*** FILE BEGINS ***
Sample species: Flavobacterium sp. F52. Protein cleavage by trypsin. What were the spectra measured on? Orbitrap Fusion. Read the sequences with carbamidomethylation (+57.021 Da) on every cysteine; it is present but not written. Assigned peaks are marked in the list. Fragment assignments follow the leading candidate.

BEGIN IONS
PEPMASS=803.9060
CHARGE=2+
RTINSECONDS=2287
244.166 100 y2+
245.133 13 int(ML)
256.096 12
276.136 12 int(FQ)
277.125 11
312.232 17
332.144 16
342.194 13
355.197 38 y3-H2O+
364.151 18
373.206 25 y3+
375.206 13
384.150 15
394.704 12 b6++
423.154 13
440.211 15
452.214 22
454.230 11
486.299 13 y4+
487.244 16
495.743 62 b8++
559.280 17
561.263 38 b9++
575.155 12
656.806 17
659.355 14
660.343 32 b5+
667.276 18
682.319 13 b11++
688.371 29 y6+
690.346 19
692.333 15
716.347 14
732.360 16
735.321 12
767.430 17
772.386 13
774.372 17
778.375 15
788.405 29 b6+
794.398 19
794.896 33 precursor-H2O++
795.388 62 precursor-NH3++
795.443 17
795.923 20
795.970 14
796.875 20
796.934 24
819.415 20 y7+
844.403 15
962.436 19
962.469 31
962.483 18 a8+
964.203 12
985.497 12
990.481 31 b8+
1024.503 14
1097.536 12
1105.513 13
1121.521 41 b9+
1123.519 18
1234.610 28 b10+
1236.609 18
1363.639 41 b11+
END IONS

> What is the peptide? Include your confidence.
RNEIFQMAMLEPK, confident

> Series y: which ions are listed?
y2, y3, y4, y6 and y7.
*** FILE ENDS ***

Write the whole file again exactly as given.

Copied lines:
Sample species: Flavobacterium sp. F52. Protein cleavage by trypsin. What were the spectra measured on? Orbitrap Fusion. Read the sequences with carbamidomethylation (+57.021 Da) on every cysteine; it is present but not written. Assigned peaks are marked in the list. Fragment assignments follow the leading candidate.

BEGIN IONS
PEPMASS=803.9060
CHARGE=2+
RTINSECONDS=2287
244.166 100 y2+
245.133 13 int(ML)
256.096 12
276.136 12 int(FQ)
277.125 11
312.232 17
332.144 16
342.194 13
355.197 38 y3-H2O+
364.151 18
373.206 25 y3+
375.206 13
384.150 15
394.704 12 b6++
423.154 13
440.211 15
452.214 22
454.230 11
486.299 13 y4+
487.244 16
495.743 62 b8++
559.280 17
561.263 38 b9++
575.155 12
656.806 17
659.355 14
660.343 32 b5+
667.276 18
682.319 13 b11++
688.371 29 y6+
690.346 19
692.333 15
716.347 14
732.360 16
735.321 12
767.430 17
772.386 13
774.372 17
778.375 15
788.405 29 b6+
794.398 19
794.896 33 precursor-H2O++
795.388 62 precursor-NH3++
795.443 17
795.923 20
795.970 14
796.875 20
796.934 24
819.415 20 y7+
844.403 15
962.436 19
962.469 31
962.483 18 a8+
964.203 12
985.497 12
990.481 31 b8+
1024.503 14
1097.536 12
1105.513 13
1121.521 41 b9+
1123.519 18
1234.610 28 b10+
1236.609 18
1363.639 41 b11+
END IONS

> What is the peptide? Include your confidence.
RNEIFQMAMLEPK, confident

> Series y: which ions are listed?
y2, y3, y4, y6 and y7.